Bacteriophages are believed to be the most abundant lifeform on earth, with estimates ranging up to 1031 particles.  These different particles contain huge amounts of genetic variability that is greater than any other group of organisms and arises from the ability of phages to horizontally transfer elements of their genomes. 

In order to replicate, phages bind to and infect their host organism before subverting the host’s transcription machinery.  Unlike other host-parasite systems, phages have developed different levels of virulence, resulting in either the destruction of the host organism (lytic) or the incorporation of the phage genome into the host (lysogenic) as the primary forms of replication.  It should also be noted that other minor types of phage replication can occur in which the phage can exist as plasmid DNA with the host or can be released from the host by budding rather than lysis.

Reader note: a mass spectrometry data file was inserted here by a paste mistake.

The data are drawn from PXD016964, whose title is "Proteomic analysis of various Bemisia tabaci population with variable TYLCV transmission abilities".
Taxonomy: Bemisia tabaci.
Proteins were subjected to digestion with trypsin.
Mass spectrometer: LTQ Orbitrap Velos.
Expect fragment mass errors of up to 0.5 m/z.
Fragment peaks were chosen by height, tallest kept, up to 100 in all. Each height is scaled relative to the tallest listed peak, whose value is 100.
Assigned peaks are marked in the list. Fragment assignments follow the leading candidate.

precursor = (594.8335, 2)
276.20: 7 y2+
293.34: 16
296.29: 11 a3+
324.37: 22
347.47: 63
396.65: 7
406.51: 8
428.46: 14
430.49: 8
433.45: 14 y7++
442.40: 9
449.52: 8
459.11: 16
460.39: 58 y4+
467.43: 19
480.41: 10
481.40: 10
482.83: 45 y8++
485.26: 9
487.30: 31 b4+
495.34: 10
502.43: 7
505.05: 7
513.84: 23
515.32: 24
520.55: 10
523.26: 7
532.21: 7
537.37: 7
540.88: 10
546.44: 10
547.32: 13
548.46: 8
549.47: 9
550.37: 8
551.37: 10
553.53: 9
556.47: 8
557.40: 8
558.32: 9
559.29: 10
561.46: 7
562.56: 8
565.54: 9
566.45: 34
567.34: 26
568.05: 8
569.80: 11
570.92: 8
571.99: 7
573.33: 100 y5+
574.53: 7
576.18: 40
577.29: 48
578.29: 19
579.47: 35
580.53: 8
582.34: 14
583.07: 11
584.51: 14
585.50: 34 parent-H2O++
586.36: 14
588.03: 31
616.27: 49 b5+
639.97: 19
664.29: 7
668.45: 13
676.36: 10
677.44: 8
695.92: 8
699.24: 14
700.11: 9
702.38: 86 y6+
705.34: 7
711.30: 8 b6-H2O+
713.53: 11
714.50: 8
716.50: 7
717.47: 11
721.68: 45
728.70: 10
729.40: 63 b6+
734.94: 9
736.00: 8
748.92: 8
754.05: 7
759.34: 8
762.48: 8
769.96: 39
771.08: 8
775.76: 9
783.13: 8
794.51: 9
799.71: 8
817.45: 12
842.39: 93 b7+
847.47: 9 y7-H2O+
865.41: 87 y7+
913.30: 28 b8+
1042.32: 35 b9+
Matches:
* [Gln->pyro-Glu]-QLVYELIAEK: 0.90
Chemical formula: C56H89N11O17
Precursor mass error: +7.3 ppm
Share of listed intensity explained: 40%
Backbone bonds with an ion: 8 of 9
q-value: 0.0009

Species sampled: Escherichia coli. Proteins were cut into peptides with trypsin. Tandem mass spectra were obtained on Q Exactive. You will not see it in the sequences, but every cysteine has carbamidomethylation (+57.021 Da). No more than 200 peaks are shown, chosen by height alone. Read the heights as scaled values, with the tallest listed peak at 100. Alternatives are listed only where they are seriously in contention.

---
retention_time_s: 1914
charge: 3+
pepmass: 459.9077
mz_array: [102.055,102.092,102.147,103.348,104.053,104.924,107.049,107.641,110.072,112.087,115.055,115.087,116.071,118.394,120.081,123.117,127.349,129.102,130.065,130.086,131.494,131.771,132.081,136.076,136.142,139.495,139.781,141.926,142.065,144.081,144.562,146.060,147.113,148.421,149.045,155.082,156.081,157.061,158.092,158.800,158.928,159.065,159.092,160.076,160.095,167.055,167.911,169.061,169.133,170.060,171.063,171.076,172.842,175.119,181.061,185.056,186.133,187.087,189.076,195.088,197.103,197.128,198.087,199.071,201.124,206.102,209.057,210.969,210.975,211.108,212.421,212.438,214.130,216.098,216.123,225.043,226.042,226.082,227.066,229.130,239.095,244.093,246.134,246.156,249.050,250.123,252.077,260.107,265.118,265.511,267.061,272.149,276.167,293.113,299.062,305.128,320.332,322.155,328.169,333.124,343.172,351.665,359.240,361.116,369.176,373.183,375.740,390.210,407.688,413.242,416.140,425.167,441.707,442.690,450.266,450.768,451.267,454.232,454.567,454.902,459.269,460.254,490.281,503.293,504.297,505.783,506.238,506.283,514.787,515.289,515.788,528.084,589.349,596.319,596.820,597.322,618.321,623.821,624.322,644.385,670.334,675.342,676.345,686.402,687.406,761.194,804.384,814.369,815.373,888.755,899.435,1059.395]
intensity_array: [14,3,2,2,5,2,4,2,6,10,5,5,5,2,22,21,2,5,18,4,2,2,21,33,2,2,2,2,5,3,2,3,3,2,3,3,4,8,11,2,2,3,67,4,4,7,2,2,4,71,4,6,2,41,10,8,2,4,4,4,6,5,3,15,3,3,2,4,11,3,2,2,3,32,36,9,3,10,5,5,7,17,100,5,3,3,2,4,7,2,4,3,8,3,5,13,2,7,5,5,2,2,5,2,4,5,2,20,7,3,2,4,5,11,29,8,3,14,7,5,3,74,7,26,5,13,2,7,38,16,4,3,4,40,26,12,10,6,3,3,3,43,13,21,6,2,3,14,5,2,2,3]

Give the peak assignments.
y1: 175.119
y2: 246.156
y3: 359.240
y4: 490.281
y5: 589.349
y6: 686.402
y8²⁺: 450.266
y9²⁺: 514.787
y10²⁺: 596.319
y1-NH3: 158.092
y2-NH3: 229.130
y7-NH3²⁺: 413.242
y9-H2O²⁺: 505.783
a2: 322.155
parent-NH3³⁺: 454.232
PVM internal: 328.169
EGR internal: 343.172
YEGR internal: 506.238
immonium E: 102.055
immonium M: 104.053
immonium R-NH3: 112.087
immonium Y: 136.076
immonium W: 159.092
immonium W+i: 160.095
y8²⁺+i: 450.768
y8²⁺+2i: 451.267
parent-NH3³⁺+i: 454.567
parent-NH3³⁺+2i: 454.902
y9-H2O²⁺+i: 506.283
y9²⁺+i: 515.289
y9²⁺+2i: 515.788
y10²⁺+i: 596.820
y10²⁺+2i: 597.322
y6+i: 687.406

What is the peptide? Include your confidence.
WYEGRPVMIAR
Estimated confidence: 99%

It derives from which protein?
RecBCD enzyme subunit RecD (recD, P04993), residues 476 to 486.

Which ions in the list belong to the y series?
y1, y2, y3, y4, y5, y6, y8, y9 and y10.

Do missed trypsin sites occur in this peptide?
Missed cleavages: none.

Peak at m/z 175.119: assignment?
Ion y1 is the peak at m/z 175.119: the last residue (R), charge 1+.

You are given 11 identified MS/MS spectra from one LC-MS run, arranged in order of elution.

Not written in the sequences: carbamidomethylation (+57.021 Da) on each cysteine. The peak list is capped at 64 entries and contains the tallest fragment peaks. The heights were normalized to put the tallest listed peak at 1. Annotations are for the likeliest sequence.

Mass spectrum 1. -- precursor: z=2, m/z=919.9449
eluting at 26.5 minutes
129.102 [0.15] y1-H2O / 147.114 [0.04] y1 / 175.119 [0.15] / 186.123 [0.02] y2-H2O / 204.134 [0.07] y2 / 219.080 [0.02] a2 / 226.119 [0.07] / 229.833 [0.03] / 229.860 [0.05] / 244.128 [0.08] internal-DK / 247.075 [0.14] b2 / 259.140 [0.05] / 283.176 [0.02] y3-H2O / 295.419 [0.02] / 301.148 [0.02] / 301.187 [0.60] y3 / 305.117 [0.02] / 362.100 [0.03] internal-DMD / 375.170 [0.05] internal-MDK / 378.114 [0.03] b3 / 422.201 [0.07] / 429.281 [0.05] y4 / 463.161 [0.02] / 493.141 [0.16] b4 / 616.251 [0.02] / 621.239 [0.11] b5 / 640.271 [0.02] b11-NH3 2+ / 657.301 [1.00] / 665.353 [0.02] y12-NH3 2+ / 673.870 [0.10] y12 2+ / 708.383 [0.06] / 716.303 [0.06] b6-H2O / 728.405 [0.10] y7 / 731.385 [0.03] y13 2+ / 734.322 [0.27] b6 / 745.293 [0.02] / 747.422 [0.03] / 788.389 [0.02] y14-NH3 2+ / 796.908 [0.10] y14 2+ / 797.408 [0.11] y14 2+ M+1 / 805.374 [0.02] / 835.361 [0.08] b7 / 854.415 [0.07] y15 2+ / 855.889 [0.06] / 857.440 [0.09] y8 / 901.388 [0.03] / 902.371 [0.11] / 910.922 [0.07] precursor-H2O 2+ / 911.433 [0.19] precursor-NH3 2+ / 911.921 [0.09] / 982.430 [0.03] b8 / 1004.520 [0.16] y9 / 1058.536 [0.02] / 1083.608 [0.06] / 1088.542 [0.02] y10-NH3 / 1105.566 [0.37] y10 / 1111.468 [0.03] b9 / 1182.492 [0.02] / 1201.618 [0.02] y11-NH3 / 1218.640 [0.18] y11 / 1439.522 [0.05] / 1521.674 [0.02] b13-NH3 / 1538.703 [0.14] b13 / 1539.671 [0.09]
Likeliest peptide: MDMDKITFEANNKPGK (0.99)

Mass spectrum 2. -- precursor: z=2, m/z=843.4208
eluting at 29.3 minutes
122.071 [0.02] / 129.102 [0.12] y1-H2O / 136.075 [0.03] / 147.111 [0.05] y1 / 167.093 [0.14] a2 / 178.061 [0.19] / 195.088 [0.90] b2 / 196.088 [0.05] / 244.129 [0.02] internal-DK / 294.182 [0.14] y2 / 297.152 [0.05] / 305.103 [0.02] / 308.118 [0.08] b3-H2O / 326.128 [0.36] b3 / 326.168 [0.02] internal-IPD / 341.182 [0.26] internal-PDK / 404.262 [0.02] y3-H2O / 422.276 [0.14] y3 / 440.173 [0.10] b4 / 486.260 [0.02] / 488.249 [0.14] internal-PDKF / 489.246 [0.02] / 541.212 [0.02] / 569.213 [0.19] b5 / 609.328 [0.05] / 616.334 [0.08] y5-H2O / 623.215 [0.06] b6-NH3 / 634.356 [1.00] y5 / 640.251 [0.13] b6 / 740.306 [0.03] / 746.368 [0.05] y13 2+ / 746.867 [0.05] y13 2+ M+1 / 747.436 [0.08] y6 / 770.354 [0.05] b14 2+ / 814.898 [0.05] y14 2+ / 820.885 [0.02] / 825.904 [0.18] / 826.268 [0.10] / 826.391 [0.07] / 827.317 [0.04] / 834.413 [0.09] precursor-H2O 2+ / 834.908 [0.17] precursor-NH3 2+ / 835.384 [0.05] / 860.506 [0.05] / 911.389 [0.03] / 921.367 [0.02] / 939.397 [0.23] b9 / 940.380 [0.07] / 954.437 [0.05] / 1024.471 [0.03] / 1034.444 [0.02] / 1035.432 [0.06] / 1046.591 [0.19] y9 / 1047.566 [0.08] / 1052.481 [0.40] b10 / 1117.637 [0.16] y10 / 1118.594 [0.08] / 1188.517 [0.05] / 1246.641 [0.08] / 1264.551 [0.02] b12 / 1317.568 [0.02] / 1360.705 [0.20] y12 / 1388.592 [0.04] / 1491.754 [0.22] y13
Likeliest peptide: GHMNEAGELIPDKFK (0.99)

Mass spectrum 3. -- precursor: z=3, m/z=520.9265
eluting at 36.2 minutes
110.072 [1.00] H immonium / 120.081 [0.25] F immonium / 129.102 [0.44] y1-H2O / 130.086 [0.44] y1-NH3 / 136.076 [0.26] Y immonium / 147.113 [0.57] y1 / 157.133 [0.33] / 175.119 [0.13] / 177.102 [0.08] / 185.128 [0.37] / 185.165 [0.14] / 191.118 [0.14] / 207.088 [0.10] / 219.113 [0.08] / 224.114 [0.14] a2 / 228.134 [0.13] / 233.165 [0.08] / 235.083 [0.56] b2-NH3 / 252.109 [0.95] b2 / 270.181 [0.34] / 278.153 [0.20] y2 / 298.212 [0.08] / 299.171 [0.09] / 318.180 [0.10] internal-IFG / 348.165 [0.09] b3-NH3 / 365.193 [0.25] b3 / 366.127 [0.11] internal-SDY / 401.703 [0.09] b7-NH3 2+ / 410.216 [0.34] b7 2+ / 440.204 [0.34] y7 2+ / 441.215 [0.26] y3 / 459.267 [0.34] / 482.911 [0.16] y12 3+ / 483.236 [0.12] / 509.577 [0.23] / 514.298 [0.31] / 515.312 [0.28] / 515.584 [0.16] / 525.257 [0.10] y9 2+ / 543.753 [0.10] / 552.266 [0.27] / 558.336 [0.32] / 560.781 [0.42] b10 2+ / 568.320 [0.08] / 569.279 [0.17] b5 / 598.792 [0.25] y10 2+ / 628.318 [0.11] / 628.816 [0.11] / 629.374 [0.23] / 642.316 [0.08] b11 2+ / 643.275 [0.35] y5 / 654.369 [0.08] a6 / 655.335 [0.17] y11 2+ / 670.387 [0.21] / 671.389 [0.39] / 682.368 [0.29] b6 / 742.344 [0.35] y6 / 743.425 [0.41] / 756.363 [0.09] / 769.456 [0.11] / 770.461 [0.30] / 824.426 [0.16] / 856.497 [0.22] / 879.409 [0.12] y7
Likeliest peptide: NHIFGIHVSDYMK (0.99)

Our group studies the complex host-parasite relationship between host and phage as well as the development of phages for application in therapy.

Research projects

Key words

Bacteriophage, antibiotic resistance, mathematical modelling, phylogenetic analysis, therapy

Recent publications

Cooper, C.J., Khan Mirzaei, M. and Nilsson, AS. (2016). Adapting drug approval pathways for bacteriophage-based therapeutics. Front. Microbiol. 7: 1209.

Khan Mirzaei, M., Nilsson, A. S. (2015). Isolation of phages for phage therapy: A comparison of spot tests and efficiency of plating analyses for determination of host range and efficacy. PLoS ONE 10(3): e0118557

Khan Mirzaei, M., Eriksson, H., Kasuga, K., Haggård-Ljungquist, E. Nilsson, A. S. (2014). Genomic, Proteomic, Morphological, and Phylogenetic Analyses of vB_EcoP_SU10, a Podoviridae Phage with C3 Morphology. PLoS ONE 9(12): e116294

Nilsson, A. S. (2014). Phage therapy—constraints and possibilities. Ups. J. Med. Sci. 119(2): 192-198.

See all publications

Replication of phages (black hexagonal shapes) within host cells. Empty phage capsids can be seen interacting with bacterial surface (black arrows).
Replication of phages (black hexagonal shapes) within host cells. Empty phage capsids can be seen interacting with bacterial surface (black arrows).